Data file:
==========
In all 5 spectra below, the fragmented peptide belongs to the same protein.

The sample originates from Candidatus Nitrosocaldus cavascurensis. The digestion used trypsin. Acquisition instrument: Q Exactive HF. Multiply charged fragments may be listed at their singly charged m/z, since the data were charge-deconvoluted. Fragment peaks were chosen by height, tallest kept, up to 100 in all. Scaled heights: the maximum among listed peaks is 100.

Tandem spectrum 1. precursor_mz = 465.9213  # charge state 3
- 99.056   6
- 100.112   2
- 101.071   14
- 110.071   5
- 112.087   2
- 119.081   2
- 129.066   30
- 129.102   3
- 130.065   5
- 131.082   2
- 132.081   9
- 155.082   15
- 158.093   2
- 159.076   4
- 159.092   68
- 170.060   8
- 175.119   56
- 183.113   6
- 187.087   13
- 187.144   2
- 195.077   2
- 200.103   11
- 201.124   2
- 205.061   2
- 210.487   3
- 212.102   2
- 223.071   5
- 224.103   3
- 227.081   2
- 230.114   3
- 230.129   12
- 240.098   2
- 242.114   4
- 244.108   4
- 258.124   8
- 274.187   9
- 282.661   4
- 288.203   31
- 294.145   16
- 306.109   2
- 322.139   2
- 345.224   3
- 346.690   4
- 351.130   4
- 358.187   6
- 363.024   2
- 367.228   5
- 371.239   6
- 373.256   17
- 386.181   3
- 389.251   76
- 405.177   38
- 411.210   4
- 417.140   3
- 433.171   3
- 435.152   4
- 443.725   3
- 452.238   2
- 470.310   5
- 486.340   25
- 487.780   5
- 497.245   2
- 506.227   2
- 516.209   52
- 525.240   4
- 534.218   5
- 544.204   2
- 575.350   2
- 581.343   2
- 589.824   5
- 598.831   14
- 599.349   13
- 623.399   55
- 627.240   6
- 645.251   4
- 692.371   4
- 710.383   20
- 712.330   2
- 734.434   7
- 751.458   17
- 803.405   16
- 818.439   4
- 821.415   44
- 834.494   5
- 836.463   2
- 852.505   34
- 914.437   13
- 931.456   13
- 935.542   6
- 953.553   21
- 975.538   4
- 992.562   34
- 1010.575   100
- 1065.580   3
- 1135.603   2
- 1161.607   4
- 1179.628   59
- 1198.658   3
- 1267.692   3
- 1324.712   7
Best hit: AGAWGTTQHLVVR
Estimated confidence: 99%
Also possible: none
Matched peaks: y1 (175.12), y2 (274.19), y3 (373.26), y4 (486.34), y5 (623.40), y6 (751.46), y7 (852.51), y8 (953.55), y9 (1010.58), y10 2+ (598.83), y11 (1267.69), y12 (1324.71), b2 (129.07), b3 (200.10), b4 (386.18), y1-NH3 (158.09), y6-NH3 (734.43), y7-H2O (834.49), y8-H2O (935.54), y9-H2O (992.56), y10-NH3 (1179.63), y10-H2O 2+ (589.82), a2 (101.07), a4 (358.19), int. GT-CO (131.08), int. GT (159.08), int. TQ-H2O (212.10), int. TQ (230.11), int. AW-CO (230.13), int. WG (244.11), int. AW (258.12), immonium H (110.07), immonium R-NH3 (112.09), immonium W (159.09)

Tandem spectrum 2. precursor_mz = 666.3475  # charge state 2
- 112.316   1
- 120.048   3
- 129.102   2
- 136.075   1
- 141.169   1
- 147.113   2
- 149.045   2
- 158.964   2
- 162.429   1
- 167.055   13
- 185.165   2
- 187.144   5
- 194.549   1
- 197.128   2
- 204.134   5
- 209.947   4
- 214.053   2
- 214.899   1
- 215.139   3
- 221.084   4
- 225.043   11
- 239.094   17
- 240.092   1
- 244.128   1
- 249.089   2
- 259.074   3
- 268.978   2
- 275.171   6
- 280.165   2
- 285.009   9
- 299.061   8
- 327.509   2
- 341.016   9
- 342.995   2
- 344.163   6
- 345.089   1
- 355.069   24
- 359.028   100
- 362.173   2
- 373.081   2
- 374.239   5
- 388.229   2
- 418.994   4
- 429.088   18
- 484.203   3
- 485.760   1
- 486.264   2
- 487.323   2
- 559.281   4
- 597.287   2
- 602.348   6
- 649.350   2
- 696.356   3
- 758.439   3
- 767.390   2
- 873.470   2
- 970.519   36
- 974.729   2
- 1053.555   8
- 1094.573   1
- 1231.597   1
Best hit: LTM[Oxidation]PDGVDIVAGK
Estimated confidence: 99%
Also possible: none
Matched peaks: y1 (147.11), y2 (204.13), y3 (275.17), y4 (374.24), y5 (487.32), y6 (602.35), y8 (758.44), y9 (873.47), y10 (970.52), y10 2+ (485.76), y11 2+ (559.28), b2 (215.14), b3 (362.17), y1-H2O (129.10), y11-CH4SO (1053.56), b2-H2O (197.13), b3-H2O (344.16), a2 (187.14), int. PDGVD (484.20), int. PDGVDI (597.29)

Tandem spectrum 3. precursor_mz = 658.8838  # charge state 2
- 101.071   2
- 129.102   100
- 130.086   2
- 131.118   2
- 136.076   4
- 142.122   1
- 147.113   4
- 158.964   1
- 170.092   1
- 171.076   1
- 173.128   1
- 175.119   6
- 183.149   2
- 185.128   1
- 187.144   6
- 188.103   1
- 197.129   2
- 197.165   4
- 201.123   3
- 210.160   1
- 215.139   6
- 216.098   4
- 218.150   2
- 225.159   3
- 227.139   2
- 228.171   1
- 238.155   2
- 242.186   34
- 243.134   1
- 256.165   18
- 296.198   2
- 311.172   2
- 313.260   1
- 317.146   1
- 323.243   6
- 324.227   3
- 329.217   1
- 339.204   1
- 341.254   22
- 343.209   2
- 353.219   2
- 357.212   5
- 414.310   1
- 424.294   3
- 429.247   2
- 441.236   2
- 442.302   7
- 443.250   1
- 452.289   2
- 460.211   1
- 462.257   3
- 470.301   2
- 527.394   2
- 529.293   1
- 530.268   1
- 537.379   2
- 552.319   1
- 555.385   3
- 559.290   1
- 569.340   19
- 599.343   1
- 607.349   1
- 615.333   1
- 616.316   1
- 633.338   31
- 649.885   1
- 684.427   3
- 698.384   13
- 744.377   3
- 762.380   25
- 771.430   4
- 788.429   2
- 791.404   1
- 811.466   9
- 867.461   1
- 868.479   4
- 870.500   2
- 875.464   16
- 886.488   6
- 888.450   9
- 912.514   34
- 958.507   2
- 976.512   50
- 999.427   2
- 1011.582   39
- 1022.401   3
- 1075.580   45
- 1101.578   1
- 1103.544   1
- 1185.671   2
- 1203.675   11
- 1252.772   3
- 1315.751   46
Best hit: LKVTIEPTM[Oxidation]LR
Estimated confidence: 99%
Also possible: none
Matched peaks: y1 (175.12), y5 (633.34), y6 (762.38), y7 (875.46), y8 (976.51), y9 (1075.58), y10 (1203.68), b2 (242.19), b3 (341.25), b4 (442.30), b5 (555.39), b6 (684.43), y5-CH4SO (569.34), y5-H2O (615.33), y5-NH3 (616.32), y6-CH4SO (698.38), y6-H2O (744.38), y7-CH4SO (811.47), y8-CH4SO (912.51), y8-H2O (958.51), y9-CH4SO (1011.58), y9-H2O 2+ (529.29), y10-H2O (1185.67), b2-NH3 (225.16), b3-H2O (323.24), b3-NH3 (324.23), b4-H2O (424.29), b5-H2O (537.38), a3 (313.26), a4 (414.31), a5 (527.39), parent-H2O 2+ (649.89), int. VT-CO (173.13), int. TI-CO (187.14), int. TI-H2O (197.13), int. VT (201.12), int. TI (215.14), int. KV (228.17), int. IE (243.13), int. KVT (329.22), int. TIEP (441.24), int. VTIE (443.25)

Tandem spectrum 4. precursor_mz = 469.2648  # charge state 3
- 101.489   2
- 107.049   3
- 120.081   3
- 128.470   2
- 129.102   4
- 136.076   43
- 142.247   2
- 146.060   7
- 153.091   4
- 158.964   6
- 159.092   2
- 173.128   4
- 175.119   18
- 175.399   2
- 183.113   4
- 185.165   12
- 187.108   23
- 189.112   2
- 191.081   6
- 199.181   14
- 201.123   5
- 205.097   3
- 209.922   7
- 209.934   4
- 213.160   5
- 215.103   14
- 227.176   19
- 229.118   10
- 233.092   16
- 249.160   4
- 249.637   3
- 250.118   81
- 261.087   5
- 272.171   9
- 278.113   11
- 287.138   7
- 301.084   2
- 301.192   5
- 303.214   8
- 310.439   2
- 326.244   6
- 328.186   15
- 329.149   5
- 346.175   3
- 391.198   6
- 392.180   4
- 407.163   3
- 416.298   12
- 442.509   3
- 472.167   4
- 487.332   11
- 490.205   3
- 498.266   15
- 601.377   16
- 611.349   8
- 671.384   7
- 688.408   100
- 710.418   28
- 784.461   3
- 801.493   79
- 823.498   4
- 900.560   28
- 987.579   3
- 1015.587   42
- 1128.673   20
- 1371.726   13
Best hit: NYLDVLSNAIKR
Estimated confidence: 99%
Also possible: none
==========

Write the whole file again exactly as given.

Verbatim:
In all 5 spectra below, the fragmented peptide belongs to the same protein.

The sample originates from Candidatus Nitrosocaldus cavascurensis. The digestion used trypsin. Acquisition instrument: Q Exactive HF. Multiply charged fragments may be listed at their singly charged m/z, since the data were charge-deconvoluted. Fragment peaks were chosen by height, tallest kept, up to 100 in all. Scaled heights: the maximum among listed peaks is 100.

Tandem spectrum 1. precursor_mz = 465.9213  # charge state 3
- 99.056   6
- 100.112   2
- 101.071   14
- 110.071   5
- 112.087   2
- 119.081   2
- 129.066   30
- 129.102   3
- 130.065   5
- 131.082   2
- 132.081   9
- 155.082   15
- 158.093   2
- 159.076   4
- 159.092   68
- 170.060   8
- 175.119   56
- 183.113   6
- 187.087   13
- 187.144   2
- 195.077   2
- 200.103   11
- 201.124   2
- 205.061   2
- 210.487   3
- 212.102   2
- 223.071   5
- 224.103   3
- 227.081   2
- 230.114   3
- 230.129   12
- 240.098   2
- 242.114   4
- 244.108   4
- 258.124   8
- 274.187   9
- 282.661   4
- 288.203   31
- 294.145   16
- 306.109   2
- 322.139   2
- 345.224   3
- 346.690   4
- 351.130   4
- 358.187   6
- 363.024   2
- 367.228   5
- 371.239   6
- 373.256   17
- 386.181   3
- 389.251   76
- 405.177   38
- 411.210   4
- 417.140   3
- 433.171   3
- 435.152   4
- 443.725   3
- 452.238   2
- 470.310   5
- 486.340   25
- 487.780   5
- 497.245   2
- 506.227   2
- 516.209   52
- 525.240   4
- 534.218   5
- 544.204   2
- 575.350   2
- 581.343   2
- 589.824   5
- 598.831   14
- 599.349   13
- 623.399   55
- 627.240   6
- 645.251   4
- 692.371   4
- 710.383   20
- 712.330   2
- 734.434   7
- 751.458   17
- 803.405   16
- 818.439   4
- 821.415   44
- 834.494   5
- 836.463   2
- 852.505   34
- 914.437   13
- 931.456   13
- 935.542   6
- 953.553   21
- 975.538   4
- 992.562   34
- 1010.575   100
- 1065.580   3
- 1135.603   2
- 1161.607   4
- 1179.628   59
- 1198.658   3
- 1267.692   3
- 1324.712   7
Best hit: AGAWGTTQHLVVR
Estimated confidence: 99%
Also possible: none
Matched peaks: y1 (175.12), y2 (274.19), y3 (373.26), y4 (486.34), y5 (623.40), y6 (751.46), y7 (852.51), y8 (953.55), y9 (1010.58), y10 2+ (598.83), y11 (1267.69), y12 (1324.71), b2 (129.07), b3 (200.10), b4 (386.18), y1-NH3 (158.09), y6-NH3 (734.43), y7-H2O (834.49), y8-H2O (935.54), y9-H2O (992.56), y10-NH3 (1179.63), y10-H2O 2+ (589.82), a2 (101.07), a4 (358.19), int. GT-CO (131.08), int. GT (159.08), int. TQ-H2O (212.10), int. TQ (230.11), int. AW-CO (230.13), int. WG (244.11), int. AW (258.12), immonium H (110.07), immonium R-NH3 (112.09), immonium W (159.09)

Tandem spectrum 2. precursor_mz = 666.3475  # charge state 2
- 112.316   1
- 120.048   3
- 129.102   2
- 136.075   1
- 141.169   1
- 147.113   2
- 149.045   2
- 158.964   2
- 162.429   1
- 167.055   13
- 185.165   2
- 187.144   5
- 194.549   1
- 197.128   2
- 204.134   5
- 209.947   4
- 214.053   2
- 214.899   1
- 215.139   3
- 221.084   4
- 225.043   11
- 239.094   17
- 240.092   1
- 244.128   1
- 249.089   2
- 259.074   3
- 268.978   2
- 275.171   6
- 280.165   2
- 285.009   9
- 299.061   8
- 327.509   2
- 341.016   9
- 342.995   2
- 344.163   6
- 345.089   1
- 355.069   24
- 359.028   100
- 362.173   2
- 373.081   2
- 374.239   5
- 388.229   2
- 418.994   4
- 429.088   18
- 484.203   3
- 485.760   1
- 486.264   2
- 487.323   2
- 559.281   4
- 597.287   2
- 602.348   6
- 649.350   2
- 696.356   3
- 758.439   3
- 767.390   2
- 873.470   2
- 970.519   36
- 974.729   2
- 1053.555   8
- 1094.573   1
- 1231.597   1
Best hit: LTM[Oxidation]PDGVDIVAGK
Estimated confidence: 99%
Also possible: none
Matched peaks: y1 (147.11), y2 (204.13), y3 (275.17), y4 (374.24), y5 (487.32), y6 (602.35), y8 (758.44), y9 (873.47), y10 (970.52), y10 2+ (485.76), y11 2+ (559.28), b2 (215.14), b3 (362.17), y1-H2O (129.10), y11-CH4SO (1053.56), b2-H2O (197.13), b3-H2O (344.16), a2 (187.14), int. PDGVD (484.20), int. PDGVDI (597.29)

Tandem spectrum 3. precursor_mz = 658.8838  # charge state 2
- 101.071   2
- 129.102   100
- 130.086   2
- 131.118   2
- 136.076   4
- 142.122   1
- 147.113   4
- 158.964   1
- 170.092   1
- 171.076   1
- 173.128   1
- 175.119   6
- 183.149   2
- 185.128   1
- 187.144   6
- 188.103   1
- 197.129   2
- 197.165   4
- 201.123   3
- 210.160   1
- 215.139   6
- 216.098   4
- 218.150   2
- 225.159   3
- 227.139   2
- 228.171   1
- 238.155   2
- 242.186   34
- 243.134   1
- 256.165   18
- 296.198   2
- 311.172   2
- 313.260   1
- 317.146   1
- 323.243   6
- 324.227   3
- 329.217   1
- 339.204   1
- 341.254   22
- 343.209   2
- 353.219   2
- 357.212   5
- 414.310   1
- 424.294   3
- 429.247   2
- 441.236   2
- 442.302   7
- 443.250   1
- 452.289   2
- 460.211   1
- 462.257   3
- 470.301   2
- 527.394   2
- 529.293   1
- 530.268   1
- 537.379   2
- 552.319   1
- 555.385   3
- 559.290   1
- 569.340   19
- 599.343   1
- 607.349   1
- 615.333   1
- 616.316   1
- 633.338   31
- 649.885   1
- 684.427   3
- 698.384   13
- 744.377   3
- 762.380   25
- 771.430   4
- 788.429   2
- 791.404   1
- 811.466   9
- 867.461   1
- 868.479   4
- 870.500   2
- 875.464   16
- 886.488   6
- 888.450   9
- 912.514   34
- 958.507   2
- 976.512   50
- 999.427   2
- 1011.582   39
- 1022.401   3
- 1075.580   45
- 1101.578   1
- 1103.544   1
- 1185.671   2
- 1203.675   11
- 1252.772   3
- 1315.751   46
Best hit: LKVTIEPTM[Oxidation]LR
Estimated confidence: 99%
Also possible: none
Matched peaks: y1 (175.12), y5 (633.34), y6 (762.38), y7 (875.46), y8 (976.51), y9 (1075.58), y10 (1203.68), b2 (242.19), b3 (341.25), b4 (442.30), b5 (555.39), b6 (684.43), y5-CH4SO (569.34), y5-H2O (615.33), y5-NH3 (616.32), y6-CH4SO (698.38), y6-H2O (744.38), y7-CH4SO (811.47), y8-CH4SO (912.51), y8-H2O (958.51), y9-CH4SO (1011.58), y9-H2O 2+ (529.29), y10-H2O (1185.67), b2-NH3 (225.16), b3-H2O (323.24), b3-NH3 (324.23), b4-H2O (424.29), b5-H2O (537.38), a3 (313.26), a4 (414.31), a5 (527.39), parent-H2O 2+ (649.89), int. VT-CO (173.13), int. TI-CO (187.14), int. TI-H2O (197.13), int. VT (201.12), int. TI (215.14), int. KV (228.17), int. IE (243.13), int. KVT (329.22), int. TIEP (441.24), int. VTIE (443.25)

Tandem spectrum 4. precursor_mz = 469.2648  # charge state 3
- 101.489   2
- 107.049   3
- 120.081   3
- 128.470   2
- 129.102   4
- 136.076   43
- 142.247   2
- 146.060   7
- 153.091   4
- 158.964   6
- 159.092   2
- 173.128   4
- 175.119   18
- 175.399   2
- 183.113   4
- 185.165   12
- 187.108   23
- 189.112   2
- 191.081   6
- 199.181   14
- 201.123   5
- 205.097   3
- 209.922   7
- 209.934   4
- 213.160   5
- 215.103   14
- 227.176   19
- 229.118   10
- 233.092   16
- 249.160   4
- 249.637   3
- 250.118   81
- 261.087   5
- 272.171   9
- 278.113   11
- 287.138   7
- 301.084   2
- 301.192   5
- 303.214   8
- 310.439   2
- 326.244   6
- 328.186   15
- 329.149   5
- 346.175   3
- 391.198   6
- 392.180   4
- 407.163   3
- 416.298   12
- 442.509   3
- 472.167   4
- 487.332   11
- 490.205   3
- 498.266   15
- 601.377   16
- 611.349   8
- 671.384   7
- 688.408   100
- 710.418   28
- 784.461   3
- 801.493   79
- 823.498   4
- 900.560   28
- 987.579   3
- 1015.587   42
- 1128.673   20
- 1371.726   13
Best hit: NYLDVLSNAIKR
Estimated confidence: 99%
Also possible: none